Windows PowerShell Introduction
My goal on this page is to persuade Windows administrators that Microsoft's PowerShell is a friendly scripting language, which is well worth learning.
Using my examples and learning points, you will soon be able to interrogate the server's operating system. So get started, by downloading and installing Windows PowerShell, together with .Net Framework.
Windows PowerShell Introduction Topics
What impresses me about PowerShell is that even as an amateur, you can get started easily and you will soon be creating interesting scripts. The hidden message is that PowerShell works at many levels, moreover, you can quickly rise through these levels. As your journey proceeds, PowerShell teaches you about scripting theory, and scripting theory teaches you which constructions to look for in PowerShell.
The vision behind PowerShell is to provide cmdlets (scripts) which automate repetitive tasks. There is a feeling, at least in Exchange 2003/7, that people cannot find settings because they are hidden underneath so many levels of sub-menus. What I find is that it soon becomes as fast to issue a few commands in the Microsoft Shell, as to configure the same settings through a GUI.
Admins who have always wanted a command line shell for interactive scripting are going to enjoy PowerShell. The most amazing feature of PowerShell is that it lets you think in previous language, while you figure out its native ways of operating. Using the built-in Aliases, or creating new Aliases is the key to this transition.
Getting Started With PowerShell
No other scripting language is so easy for the newcomer, yet offers so much sophistication for the experienced script writer. One reason that I want to introduce you to PowerShell is you can still use all your old commands such as: cd, dir, and even Ipconfig. My vision is that little by little, you can progress from commands you already know, e.g. dir, to PowerShell's Get-ChildItem.
Now I don't pretend that it's easy to become an expert at PowerShell, I merely want to make the point that it's easy to begin that scripting journey. Just as in golf, most people can get the ball airborne with a sand wedge, but only a professional can hit a ball out of the rough, clear a water hazard, then hold the ball on a down-slope. PowerShell is like golf in that anyone can play, but few will have the effortless control of a professional. To stretch my analogy to the limit, just as we can play along with our favourite golfers from the comfort of our armchairs, so we can emulate PowerShell's experts by copying and pasting their code.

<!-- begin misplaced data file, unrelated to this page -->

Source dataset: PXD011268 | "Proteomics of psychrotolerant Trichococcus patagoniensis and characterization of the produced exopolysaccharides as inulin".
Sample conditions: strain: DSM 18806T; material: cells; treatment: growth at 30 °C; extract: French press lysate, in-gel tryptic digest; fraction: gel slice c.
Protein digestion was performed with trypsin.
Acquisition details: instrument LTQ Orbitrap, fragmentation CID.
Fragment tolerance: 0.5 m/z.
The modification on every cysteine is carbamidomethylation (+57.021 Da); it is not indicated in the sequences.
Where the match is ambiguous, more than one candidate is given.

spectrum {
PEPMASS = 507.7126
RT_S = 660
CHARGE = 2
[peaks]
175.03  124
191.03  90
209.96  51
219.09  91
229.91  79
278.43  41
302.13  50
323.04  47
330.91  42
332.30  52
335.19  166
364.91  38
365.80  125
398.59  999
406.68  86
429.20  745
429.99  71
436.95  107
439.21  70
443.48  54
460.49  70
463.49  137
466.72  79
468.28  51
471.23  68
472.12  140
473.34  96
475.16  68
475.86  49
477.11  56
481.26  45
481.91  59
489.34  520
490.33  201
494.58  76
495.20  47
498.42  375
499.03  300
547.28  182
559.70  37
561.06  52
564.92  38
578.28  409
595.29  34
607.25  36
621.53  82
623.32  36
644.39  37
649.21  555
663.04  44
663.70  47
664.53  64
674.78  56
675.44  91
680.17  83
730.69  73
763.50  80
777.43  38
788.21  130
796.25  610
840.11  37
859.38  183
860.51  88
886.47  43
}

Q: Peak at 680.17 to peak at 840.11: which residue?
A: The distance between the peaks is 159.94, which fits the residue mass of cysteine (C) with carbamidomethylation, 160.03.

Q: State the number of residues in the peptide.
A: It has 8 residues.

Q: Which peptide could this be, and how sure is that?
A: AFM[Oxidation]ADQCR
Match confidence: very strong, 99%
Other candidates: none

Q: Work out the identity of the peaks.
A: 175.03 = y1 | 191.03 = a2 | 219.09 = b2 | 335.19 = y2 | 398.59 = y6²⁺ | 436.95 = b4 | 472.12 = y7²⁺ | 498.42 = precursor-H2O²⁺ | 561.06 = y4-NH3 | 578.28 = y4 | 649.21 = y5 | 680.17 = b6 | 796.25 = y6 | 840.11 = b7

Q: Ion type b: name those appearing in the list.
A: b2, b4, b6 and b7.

To get you started, here are five examples to type at the PS prompt type:
Windows Management Instrumentation (WMI) is one of the hidden treasures of Microsoft's operating systems. Fortunately, SolarWinds have created a Free WMI Monitor so that you can discover these gems of performance information, and thus improve your PowerShell scripts.
Take the guess work out of which WMI counters to use when scripting the operating system, Active Directory, or Exchange Server. Give this WMI monitor a try - it's free.
My aim in this introduction to PowerShell is to get you writing your own PowerShell cmdlets. Meanwhile, here is my challenge to you: in ten minutes you will be able to perform all the tasks that you currently achieve at the CMD prompt. Moreover, at the end of half an hour you will be issuing PowerShell commands that are just not possible with cmd.exe.
My assumption is that you have successfully installed PowerShell and .NET Framework 2.0, 3.0 or 4). Begin by clicking Start, Run, and type powershell in the dialog box; alternatively, create a short cut to powershell in the Quick Launch area of the Taskbar. See more on PowerShell's version checker.
Try out a Few PowerShell Commands
Normally, when people move to another scripting language their old trusty commands don't work in the new shell. Well, you will be pleasantly surprised that when you migrate from cmd.exe, old favorites such as cd and dir are available thanks to PowerShell's Aliases. In a short time you will adapt to the new ways of doing old tasks; for example, set-location is the equivalent of cd, and Get-Childitem achieves the same result as dir. In addition, PowerShell allows you to run all the native Windows executables such as Ipconfig, NetSh and NetDiag.